Are Those Trendy Prebiotic Drinks Really Worth The Hype?

I asked a registered dietitian for the rundown.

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Emma Chao/Scary Mommy; Getty Images; Courtesy of Olipop/Poppi

Anyone with an interest in health and wellness — or even just a TikTok account — has probably heard about the latest trend in the beverage industry: kombuchas, smoothies, and mock sodas claiming to be “gut healthy.” But as we all know, it pays to ask some follow-up questions rather than just following the fads, especially when it comes to sodas like Poppi and Olipop, which seem like they might be a little too good to be true. Aren’t we supposed to be cutting back on soda? What about if they’ve got prebiotics?

Curious to know more (and hesitant to give up on these sodas, which, full disclosure, I really enjoy), I talked to some experts for more information.

What are prebiotics?

According to Perri Halperin, a clinical dietitian at Mount Sinai Hospital in New York, prebiotics and probiotics are an important part of any diet. And although they sound similar, they’re quite different.

Probiotics are essentially bacteria that live inside the body and aid some bodily functions. They can be found in cheese, pickles, kimchi, sauerkraut, and yogurt.

“Although people often think of bacteria as harmful, probiotics can help support various factors of health by helping to digest food and supporting gut flora, boosting immunity, and producing vitamins, among other ways,” Halperin says.

Prebiotics, on the other hand, are “nondigestible food components that stimulate the growth or activity of probiotics” and feed off probiotics, Halperin explained. They can be found in almonds, bananas, and flax.

Basically, when you consume prebiotics, more probiotics will grow in the body, resulting in good bacteria doing its magic where you need it to. By having three to five grams of prebiotics daily, you’re likely achieving that.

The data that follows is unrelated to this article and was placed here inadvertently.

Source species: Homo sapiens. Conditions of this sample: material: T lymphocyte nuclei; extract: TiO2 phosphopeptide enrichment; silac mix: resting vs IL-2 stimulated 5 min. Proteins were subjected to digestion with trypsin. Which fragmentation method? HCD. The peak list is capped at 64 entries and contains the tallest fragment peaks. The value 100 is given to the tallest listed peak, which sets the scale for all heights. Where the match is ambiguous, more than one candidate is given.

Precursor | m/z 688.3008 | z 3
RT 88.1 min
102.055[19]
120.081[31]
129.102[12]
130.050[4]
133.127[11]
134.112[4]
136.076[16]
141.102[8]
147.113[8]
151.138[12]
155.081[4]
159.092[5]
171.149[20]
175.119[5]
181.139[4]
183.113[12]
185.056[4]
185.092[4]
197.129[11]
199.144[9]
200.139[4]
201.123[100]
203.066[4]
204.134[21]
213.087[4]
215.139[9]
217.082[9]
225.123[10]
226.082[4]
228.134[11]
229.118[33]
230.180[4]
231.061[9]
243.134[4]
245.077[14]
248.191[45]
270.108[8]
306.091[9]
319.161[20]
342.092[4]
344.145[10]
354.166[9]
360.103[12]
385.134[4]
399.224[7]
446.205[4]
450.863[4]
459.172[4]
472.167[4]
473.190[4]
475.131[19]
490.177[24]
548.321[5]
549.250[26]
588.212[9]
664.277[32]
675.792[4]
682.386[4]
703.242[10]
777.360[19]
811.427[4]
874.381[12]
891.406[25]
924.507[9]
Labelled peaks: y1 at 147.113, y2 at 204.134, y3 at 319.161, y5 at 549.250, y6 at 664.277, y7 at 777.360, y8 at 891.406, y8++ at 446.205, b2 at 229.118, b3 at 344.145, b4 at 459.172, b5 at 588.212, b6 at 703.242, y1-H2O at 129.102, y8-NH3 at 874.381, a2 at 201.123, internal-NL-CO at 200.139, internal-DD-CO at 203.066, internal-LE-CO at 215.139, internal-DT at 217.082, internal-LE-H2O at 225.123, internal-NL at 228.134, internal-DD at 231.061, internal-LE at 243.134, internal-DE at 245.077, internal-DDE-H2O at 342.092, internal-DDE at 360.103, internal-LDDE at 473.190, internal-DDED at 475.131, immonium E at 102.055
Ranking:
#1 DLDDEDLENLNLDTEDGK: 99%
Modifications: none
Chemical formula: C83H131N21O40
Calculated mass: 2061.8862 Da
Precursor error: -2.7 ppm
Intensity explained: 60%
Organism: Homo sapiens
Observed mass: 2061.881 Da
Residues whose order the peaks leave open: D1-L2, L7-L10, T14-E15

So, the sodas are healthy, then?

Unfortunately, just containing prebiotics (and boosting the body’s count of probiotics) does not mean something is plain and simply “good” for you. In the case of these sodas, Halperin says you have to remember their calorie and sugar counts.

Olipop, for instance, has 9 grams of prebiotic fibers per can, along with 35 calories and 2 grams of added sugar. Poppi contains 2 grams of prebiotic fibers, as well as 25 calories per can and 4 grams of added sugar. Poppi also has apple cider vinegar, which Halperin says has yet to be proven to benefit weight loss or acne-prone skin, despite what many people think.

While other sodas contain more sugar and have fewer health benefits, Halperin advises consumers to remain skeptical of sugar “trade-offs” and to consider opting for whole foods with prebiotics instead. “Beverages with calories and sugar can collectively increase throughout the day without you even noticing your intake,” she says.

Do your best!

So they’re not a straight-up health food, despite some benefits. But that doesn’t mean you have to cut them out entirely, either. The lesson here is to simply be aware of what you’re consuming. Poppi and Olipop are certainly healthier than regular soda, but they don’t replace whole foods like bananas or yogurt.

“​​Be skeptical of any claim that you can lose weight or improve health without significant lifestyle changes,” Halperin says. “Be a savvy label reader! Always look for added sugar and words that mean sugar, such as high fructose corn syrup, agave, cane sugar, and juice. Organic sugar does not matter! It is still sugar. And, of course, if something sounds too good to be true — it probably is.”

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